Credit Union vs Banks
So what is the difference between Credit Unions and Banks? This article will show the difference between the two.
- About Credit Unions
- About Banks
- Similarities Between Banks And Credit Unions
- Some Downsides To Credit Unions
- Some Downsides To Banks
- Final Thoughts
About Credit Unions
Credit Unions is a not for profit business. Any profits that they receive gets returned to their members by in a form of lower interest rates on loans, higher interest rates in their savings and free or lower cost services. Credit Unions always invests directly back to their members. They usually serve to those individuals that are usually members of the Credit Unions. The Credit Unions has members who acts like as co- owners and own a stake in the institution. Credit Unions are a member service driven organization. They are also federally insured by the National Credit Union Administration (NCUA). All deposits are insured by the NCUA for up to $250,000.00. NCUA also regulates all federal credit unions. Most of the Credit Unions are very friendly to their members and treats them as family. Credit Unions are also stricter rules on granting loans.
Banks is a profit oriented business. The Banks return profits to a small group of investors (stockholders). They invest in corporate bonds or in the stock market. The banks are usually controlled by stockholders and paid officials. They usually serve to anyone in the general public. The banks are very much a profit driven corporation. All banks must be federally insured by the Federal Deposit Insurance Corporation (FDIC). All deposits that are in banks are federally insured up to $250,000.00. The banks have a paid Board of Directors who represent the banks and customer does not have voting privileges.
Similarities Between Banks And Credit Unions
Both, banks and credit unions offer the following services to all their customers (or members): savings, checking, Automated Teller Machines (ATM), Certificate of Deposits (CD), Money Markets accounts and Individual Retirement Account (IRA). They both also offer loans, debit and credit cards, money orders and certified checks.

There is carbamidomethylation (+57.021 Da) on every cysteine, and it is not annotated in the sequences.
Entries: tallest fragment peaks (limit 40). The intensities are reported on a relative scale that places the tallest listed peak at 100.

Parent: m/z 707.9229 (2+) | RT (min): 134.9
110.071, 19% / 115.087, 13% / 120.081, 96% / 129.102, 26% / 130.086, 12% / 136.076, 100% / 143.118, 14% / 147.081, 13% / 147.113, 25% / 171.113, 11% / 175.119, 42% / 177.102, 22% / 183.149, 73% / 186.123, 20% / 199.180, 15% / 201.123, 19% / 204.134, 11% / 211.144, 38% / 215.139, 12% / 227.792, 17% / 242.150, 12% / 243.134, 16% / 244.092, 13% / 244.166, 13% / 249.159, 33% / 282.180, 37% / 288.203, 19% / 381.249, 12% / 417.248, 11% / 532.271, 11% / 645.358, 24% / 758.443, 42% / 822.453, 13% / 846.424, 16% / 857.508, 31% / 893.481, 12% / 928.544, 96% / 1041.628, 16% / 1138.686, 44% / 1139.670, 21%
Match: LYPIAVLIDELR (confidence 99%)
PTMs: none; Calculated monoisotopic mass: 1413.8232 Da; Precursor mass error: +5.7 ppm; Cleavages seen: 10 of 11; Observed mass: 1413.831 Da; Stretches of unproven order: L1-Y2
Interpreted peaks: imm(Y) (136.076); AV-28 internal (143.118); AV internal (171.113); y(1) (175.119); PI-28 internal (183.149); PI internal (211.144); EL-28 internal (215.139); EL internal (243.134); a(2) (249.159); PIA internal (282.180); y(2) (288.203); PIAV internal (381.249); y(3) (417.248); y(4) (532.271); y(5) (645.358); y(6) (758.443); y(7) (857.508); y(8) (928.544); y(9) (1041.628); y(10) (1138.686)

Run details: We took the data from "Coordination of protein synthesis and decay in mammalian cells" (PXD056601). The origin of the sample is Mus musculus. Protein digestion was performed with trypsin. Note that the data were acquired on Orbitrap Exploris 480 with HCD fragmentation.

Both also offer some kind of fees if their accounts like checking accounts if they get over drawn or left idle for a long period of time.
Some Downsides To Credit Unions
Some of the downsides to the credit unions are that are related to some of the institutions of being a smaller in size (meaning fewer branches) and Automated Teller Machines (ATM) and possible lack of or lower quality of online banking options as the big banks offer.
Some Downsides To Banks
When some banks grow bigger in size, they tend to lose some of the customer friendliness that got them to be bigger.Some banks also has a problem in making some bad decisions when they are granting loans (one of main reasons for the bailouts here in the United States by the federal governments). Due to some of the bad decisions by banks, they in turn raise fees on some of the services to their customers.
When deciding where to open up an account or taking out a loan, always check out your options which is best for you and your family. Both banks and credit unions to a certain degree are very similar and you must weigh your choices before making your final decision.